Jesus invites us to take ownership. It is not a broad sweeping call to love the idea of neighbors and a neighborhood. Rather Jesus writes, love your neighbor. This adds a level of intentionality to the command. After all, there is a power when we take ownership of one another. It confronts the temptations to simply be tourists in our cities. Tourists love the beauty and own the moments (usually displayed Instagram). Neighbors love the people and own the problem (things impossible to capture in a single picture). That’s why Paul wrote in Romans …

"We who are strong have an obligation to bear with the failings of the weak, and not to please ourselves. Let each of us please his neighbor for his good, to build him up." (Romans 15:1-2)


Jesus could have said love people. But instead he says neighbor. This was a familiar way in which Jesus addressed or rather directed the outward display of affection for his followers—to neighbor. Inwardly love God. Upwardly worship God. And outwardly followers of Jesus demonstrate their love for God by loving their neighbors. Usually when we think about neighbor we think about those with whom we are close, by chance and boundaries. In other words our understanding of neighbor is bound by neighborhoods or blocks or doors. It's often about proximity. We think are neighbors are those who are close to us. But Jesus' teaching on neighbor is just the opposite--it's about bridging gaps to draw close to those we are (for whatever reason) far from. To Jesus neighbors are not those who happen to be close to us, neighbors are those with whom we choose to draw near. Being a good neighbor is not about our proximity and city limits, it's about our posture and Christ-like love.

This is why when a rich young man asks Jesus who he neighbor was, Jesus told him a story. After which he asked, “who in this story was a neighbor.” The point was not proximity but posture. The gospel transforms us into good neighbors, no matter who our neighbors happen to be. After telling that story Jesus said …

"Which of these three, do you think, proved to be a neighbor to the man who fell among the robbers?” He said, “The one who showed him mercy.” And Jesus said to him, “You go, and do likewise.” (Luke 10:36-37)


Jesus illustrates his point. Loving our neighbors is the command. However wanting to make sure he was understood and the idea was clarified and inescapable, Jesus illustrated through a quick comparison. Jesus made this a habit. He would describe the relationship of one thing by pointing to a more familiar or more easily accessible relationship. And so this is about being clear. How gracious that Jesus didn’t just want to be heard, but wanted us to understand! It’s a principle Jesus clearly displayed in John 17 …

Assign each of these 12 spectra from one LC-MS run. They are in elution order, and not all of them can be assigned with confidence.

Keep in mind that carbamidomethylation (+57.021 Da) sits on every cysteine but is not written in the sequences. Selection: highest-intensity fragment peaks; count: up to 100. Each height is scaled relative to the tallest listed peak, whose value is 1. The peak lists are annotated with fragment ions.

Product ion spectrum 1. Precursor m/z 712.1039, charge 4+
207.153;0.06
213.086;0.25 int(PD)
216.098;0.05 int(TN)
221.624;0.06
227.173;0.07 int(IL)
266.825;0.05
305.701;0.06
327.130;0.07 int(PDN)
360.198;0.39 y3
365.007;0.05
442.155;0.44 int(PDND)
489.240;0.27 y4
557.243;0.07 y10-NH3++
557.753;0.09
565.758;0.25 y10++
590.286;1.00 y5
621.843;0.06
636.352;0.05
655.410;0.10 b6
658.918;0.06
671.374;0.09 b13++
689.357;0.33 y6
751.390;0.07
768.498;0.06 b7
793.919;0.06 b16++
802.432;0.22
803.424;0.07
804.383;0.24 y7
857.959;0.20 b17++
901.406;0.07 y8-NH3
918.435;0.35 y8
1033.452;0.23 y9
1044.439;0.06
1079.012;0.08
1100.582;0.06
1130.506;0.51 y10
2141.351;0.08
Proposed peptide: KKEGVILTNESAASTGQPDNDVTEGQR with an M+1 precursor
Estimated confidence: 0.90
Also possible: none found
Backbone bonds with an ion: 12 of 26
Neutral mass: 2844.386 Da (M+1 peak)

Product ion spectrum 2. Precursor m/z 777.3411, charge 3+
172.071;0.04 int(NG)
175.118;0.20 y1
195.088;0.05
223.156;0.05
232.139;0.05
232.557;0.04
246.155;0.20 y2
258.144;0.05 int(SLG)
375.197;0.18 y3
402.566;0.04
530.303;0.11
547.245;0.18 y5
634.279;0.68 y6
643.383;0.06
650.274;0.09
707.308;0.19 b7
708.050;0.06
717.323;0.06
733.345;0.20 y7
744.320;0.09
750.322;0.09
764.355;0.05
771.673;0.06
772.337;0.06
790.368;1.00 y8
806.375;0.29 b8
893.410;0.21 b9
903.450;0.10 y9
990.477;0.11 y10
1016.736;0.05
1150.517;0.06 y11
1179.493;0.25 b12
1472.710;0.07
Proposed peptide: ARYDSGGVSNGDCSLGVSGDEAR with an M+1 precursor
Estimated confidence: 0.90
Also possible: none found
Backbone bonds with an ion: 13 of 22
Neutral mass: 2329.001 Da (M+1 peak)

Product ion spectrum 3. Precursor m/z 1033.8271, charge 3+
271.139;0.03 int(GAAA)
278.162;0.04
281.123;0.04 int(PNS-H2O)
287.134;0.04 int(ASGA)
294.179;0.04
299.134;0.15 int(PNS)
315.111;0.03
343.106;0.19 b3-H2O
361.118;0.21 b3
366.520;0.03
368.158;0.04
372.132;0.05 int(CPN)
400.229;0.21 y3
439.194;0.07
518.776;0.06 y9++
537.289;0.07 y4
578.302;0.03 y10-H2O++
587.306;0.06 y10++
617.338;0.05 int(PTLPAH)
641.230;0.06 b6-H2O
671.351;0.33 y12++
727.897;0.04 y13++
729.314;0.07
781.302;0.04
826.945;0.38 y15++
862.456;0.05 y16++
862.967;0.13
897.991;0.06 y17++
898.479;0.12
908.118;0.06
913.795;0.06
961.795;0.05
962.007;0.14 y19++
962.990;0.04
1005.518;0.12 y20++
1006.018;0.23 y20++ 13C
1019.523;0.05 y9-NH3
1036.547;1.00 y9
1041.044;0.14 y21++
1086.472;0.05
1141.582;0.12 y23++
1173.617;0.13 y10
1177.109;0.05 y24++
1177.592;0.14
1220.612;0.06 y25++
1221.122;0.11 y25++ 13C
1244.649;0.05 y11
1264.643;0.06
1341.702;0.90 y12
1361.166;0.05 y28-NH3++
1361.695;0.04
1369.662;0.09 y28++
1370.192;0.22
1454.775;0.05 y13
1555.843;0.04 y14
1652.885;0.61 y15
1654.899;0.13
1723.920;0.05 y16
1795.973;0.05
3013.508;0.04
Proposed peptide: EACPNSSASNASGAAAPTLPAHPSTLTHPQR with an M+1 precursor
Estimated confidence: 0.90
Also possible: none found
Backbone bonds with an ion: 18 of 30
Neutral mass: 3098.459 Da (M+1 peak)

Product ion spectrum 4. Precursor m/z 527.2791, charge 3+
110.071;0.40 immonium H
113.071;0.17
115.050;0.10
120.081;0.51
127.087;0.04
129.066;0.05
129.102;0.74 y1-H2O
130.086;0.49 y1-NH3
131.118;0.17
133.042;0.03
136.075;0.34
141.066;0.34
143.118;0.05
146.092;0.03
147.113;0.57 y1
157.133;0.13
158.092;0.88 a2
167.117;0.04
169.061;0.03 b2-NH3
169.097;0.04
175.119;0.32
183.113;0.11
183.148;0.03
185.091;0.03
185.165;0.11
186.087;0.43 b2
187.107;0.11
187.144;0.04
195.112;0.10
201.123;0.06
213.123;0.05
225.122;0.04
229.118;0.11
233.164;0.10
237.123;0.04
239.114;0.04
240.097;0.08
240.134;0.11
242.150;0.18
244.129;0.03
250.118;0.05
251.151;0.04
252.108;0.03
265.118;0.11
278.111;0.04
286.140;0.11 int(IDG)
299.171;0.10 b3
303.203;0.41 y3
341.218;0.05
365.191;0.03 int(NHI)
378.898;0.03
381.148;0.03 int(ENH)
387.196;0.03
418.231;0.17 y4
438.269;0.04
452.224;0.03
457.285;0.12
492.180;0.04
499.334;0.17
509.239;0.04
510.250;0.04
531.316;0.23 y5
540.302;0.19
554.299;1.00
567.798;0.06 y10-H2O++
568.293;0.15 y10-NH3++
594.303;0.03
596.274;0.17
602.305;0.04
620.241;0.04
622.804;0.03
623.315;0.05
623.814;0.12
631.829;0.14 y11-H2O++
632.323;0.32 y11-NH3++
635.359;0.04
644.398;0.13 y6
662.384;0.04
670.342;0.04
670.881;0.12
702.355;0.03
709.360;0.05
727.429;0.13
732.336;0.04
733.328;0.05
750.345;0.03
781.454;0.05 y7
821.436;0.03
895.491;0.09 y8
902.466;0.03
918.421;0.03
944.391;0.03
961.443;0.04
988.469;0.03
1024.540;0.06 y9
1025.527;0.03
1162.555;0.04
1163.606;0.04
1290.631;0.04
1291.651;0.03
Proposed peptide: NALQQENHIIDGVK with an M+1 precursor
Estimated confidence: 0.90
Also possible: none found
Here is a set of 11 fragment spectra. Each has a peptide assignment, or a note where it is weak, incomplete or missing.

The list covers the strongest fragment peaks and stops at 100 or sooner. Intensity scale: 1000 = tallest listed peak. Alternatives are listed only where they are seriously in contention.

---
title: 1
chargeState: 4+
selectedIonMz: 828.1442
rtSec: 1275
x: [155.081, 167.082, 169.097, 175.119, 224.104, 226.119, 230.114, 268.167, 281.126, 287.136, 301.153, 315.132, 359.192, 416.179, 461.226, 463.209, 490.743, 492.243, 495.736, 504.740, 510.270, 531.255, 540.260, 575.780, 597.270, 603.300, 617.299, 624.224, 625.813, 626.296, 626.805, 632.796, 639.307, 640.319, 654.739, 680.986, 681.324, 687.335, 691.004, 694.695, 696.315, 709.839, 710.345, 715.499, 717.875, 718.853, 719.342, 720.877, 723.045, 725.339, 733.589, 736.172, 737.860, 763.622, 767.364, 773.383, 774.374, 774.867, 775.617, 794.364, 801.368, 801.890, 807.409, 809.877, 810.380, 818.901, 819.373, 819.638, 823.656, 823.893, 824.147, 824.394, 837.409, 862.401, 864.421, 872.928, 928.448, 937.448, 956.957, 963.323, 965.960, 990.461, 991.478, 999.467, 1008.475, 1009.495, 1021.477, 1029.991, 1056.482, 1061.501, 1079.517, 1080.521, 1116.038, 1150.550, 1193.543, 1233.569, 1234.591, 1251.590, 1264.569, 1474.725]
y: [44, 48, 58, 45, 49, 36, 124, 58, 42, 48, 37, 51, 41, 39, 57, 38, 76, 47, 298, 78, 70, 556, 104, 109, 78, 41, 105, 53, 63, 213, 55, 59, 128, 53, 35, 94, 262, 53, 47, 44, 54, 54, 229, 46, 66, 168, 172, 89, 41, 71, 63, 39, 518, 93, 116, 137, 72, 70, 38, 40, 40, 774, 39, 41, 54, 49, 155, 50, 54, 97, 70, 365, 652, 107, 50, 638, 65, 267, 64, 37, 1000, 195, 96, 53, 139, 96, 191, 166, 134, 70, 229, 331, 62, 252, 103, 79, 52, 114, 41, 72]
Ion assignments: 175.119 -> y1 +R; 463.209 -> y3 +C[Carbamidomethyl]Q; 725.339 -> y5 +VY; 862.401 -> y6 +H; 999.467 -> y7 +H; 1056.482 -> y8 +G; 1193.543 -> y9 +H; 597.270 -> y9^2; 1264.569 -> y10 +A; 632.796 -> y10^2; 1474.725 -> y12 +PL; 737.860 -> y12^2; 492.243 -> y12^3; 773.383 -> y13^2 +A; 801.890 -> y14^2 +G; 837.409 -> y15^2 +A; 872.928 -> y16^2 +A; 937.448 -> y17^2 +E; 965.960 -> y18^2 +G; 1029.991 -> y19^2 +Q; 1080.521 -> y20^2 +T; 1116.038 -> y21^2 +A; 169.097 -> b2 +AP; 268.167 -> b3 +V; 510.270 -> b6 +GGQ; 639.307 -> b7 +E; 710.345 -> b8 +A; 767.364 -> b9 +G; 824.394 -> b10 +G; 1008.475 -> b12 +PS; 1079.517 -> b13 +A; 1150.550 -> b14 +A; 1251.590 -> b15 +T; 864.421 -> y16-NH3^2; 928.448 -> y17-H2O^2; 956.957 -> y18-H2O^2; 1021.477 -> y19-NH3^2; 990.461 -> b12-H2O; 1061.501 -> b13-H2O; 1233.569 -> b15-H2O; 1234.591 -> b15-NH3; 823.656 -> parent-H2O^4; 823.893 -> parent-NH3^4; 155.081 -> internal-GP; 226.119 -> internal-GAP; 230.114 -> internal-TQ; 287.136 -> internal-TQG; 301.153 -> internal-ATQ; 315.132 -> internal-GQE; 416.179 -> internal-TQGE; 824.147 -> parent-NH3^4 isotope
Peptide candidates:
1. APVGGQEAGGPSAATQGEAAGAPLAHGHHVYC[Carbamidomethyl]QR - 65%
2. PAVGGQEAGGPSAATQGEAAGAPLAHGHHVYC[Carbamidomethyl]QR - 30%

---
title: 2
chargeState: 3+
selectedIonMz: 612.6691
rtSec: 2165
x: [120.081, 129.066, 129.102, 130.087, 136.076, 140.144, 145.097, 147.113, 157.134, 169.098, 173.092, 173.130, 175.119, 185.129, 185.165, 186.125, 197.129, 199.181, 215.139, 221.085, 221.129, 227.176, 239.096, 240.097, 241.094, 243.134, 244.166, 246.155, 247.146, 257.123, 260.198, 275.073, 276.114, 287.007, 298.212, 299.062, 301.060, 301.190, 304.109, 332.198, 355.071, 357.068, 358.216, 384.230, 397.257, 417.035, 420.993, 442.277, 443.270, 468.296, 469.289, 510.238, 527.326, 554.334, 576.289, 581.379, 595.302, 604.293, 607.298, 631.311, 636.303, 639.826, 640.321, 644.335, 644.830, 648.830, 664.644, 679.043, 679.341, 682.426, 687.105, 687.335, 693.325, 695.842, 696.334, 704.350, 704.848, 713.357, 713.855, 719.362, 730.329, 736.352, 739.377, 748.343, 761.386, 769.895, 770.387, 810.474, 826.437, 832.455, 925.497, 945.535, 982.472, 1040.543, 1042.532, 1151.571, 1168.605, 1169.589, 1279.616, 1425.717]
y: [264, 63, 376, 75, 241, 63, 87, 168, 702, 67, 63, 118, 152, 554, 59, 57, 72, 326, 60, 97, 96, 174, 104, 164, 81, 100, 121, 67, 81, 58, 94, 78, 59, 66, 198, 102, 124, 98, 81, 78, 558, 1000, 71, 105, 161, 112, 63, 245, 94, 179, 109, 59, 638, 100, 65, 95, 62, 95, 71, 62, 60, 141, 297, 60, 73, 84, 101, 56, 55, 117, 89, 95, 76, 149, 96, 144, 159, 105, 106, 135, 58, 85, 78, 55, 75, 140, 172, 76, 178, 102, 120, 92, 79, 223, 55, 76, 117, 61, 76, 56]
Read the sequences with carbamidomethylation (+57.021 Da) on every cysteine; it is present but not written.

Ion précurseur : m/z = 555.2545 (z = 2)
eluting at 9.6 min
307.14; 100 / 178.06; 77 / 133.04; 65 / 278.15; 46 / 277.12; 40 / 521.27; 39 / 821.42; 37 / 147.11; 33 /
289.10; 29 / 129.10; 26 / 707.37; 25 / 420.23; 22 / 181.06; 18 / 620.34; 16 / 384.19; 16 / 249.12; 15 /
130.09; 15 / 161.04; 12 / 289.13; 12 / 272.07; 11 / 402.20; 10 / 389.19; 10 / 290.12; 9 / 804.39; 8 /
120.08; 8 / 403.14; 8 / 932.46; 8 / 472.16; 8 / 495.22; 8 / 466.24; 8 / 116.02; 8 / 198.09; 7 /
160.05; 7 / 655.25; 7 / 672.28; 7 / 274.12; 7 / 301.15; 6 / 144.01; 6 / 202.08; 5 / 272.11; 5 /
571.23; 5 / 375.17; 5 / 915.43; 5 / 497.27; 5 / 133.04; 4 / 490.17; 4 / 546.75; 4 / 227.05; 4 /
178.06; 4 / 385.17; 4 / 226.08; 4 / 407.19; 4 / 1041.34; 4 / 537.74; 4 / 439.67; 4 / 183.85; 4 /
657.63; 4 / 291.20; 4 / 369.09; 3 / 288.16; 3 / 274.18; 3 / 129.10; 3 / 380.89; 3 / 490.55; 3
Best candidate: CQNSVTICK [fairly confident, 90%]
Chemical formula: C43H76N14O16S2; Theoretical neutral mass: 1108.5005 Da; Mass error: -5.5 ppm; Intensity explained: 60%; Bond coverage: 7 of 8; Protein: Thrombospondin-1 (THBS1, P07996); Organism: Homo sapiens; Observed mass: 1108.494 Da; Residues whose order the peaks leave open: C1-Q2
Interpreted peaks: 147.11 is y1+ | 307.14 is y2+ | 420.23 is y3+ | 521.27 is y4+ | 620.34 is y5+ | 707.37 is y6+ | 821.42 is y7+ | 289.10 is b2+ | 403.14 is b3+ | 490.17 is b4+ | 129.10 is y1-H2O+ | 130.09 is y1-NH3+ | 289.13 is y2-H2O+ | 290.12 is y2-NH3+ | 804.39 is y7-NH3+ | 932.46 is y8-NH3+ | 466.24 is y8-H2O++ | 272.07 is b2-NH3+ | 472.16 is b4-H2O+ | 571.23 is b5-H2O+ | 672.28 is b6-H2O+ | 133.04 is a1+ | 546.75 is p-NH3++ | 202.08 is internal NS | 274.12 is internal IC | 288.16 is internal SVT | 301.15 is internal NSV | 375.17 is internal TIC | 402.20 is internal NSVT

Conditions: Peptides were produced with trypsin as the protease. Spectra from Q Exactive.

"The glory that you have given me I have given to them, that they may be one even as we are one, I in them and you in me, that they may become perfectly one, so that the world may know that you sent me and loved them even as you loved me." (John 17:22-23)


Jesus makes it even more personal. At first this comparison is alarming. After all, isn’t love of self our problem? Why didn’t Jesus say love your neighbor and not yourself? It’s counterintuitive for sure. But think about it. Who do you care for the most? Who do you think about the most? Whose heart, soul, and mind are you considering with the most depth and regularity? Yours. There is an innate responsibility we have for self. And it is healthy to nourish and care for ourselves. It is healthy to take good care of one whom God has said is so precious—his image bearing creation. We should take good and loving care of ourselves. And to the detail with which we care for ourselves, Jesus says that is a great illustration of how I want you to be in tune, consider, and care for neighbor. The grounding for this appropriate self-love is clear in Ephesians …

"In the same way husbands should love their wives as their own bodies. He who loves his wife loves himself. For no one ever hated his own flesh, but nourishes and cherishes it, just as Christ does the church ..." (Ephesians 5:28-29)



After Jesus' response, the ones who came to question and test Jesus were silent. So in our lives may we not test Jesus' word, but rather take him at his word and cultivate a love for God that flows into a love for our neighbors. After all these were not merely Jesus' word, he also fulfilled this command by closing the gap between us and God. He took ownership of our sinful ailment and loved us to the point of dying for us. So in Jesus we do not simply have a command to be loving neighbor, he himself is the truest and most loving neighbor who made us his very own family.